A Tatar activist who was convicted of separatism and inciting ethnic hatred in a case he said was politically motivated has been released from prison in northern Russia after serving a three-year term.
Rafis Kashapov sharply criticized Russia in comments to RFE/RL shortly after his release on December 27, saying that he was trading a "small prison" for a big one.
Kashapov, the first person in Russia to be imprisoned over public criticism of Russia's seizure of the Crimean Peninsula from Ukraine, served his sentence in a prison in the Komi region city of Ukhta.
The chairman of the Tatar Public Center in the Tatarstan region, Kashapov was arrested in December 2014 and sentenced to three years in prison in September 2015.
His arrest came after he posted articles in which he criticized Moscow of violating the rights of Crimean Tatars. He also criticized Russia's involvement in the conflict in eastern Ukraine.
Kashapov, 59, told RFE/RL that the case against him was "false" and politically motivated. He added that he planned to sue the penitentiaries he was kept in for three years, contending that they violated his rights.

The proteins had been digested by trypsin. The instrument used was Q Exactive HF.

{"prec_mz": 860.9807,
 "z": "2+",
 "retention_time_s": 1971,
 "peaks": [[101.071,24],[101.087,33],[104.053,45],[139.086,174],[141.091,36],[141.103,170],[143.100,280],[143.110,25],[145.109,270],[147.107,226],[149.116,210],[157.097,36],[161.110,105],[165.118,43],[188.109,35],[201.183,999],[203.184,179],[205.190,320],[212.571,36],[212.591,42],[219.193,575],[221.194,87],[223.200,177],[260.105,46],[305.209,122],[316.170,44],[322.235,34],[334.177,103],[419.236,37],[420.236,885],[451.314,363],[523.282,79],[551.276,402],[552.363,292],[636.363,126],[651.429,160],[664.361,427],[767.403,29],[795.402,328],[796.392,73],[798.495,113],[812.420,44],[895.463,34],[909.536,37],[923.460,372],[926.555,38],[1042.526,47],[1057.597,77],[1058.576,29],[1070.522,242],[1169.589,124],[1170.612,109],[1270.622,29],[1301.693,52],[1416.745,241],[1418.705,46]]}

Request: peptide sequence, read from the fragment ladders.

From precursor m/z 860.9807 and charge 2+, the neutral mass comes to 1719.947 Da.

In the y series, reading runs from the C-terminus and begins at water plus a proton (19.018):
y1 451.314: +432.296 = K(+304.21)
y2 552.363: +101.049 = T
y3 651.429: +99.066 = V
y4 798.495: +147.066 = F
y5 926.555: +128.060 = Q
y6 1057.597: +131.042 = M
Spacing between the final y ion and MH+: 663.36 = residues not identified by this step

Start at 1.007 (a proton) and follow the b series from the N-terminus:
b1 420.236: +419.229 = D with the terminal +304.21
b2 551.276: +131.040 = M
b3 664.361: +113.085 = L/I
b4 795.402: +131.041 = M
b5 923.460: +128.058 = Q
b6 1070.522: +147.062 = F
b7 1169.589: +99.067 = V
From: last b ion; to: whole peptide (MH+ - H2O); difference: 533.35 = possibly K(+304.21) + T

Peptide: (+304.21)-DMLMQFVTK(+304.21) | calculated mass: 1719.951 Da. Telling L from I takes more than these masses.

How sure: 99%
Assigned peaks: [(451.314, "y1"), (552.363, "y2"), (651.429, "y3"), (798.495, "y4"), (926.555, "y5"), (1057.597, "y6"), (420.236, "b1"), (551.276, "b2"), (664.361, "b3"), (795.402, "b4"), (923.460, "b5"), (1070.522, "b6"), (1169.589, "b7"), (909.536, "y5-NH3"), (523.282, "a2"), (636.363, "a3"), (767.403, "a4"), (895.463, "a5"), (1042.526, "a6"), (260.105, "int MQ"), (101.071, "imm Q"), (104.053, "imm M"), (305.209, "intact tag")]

"They kept me alone in a cell for the last 18 months. I had no source of information, nobody to talk to," Kashapov said. "They also did not give me a chance to pray five times a day, trying to intimidate me and insulting my feelings as a Muslim."
He said that he planned to take care of his health for several weeks and after that to continue his public activities.
"Everybody is congratulating me on being released but there is nothing to be happy about, because I left a small prison and entered a big one," Kashapov said.
Kashapov's Tatar Public Center is an NGO that campaigns to preserve Tatars' national identity, language, and culture.
The prominent Russian human rights group Memorial recognized Kashapov as a political prisoner when he was behind bars.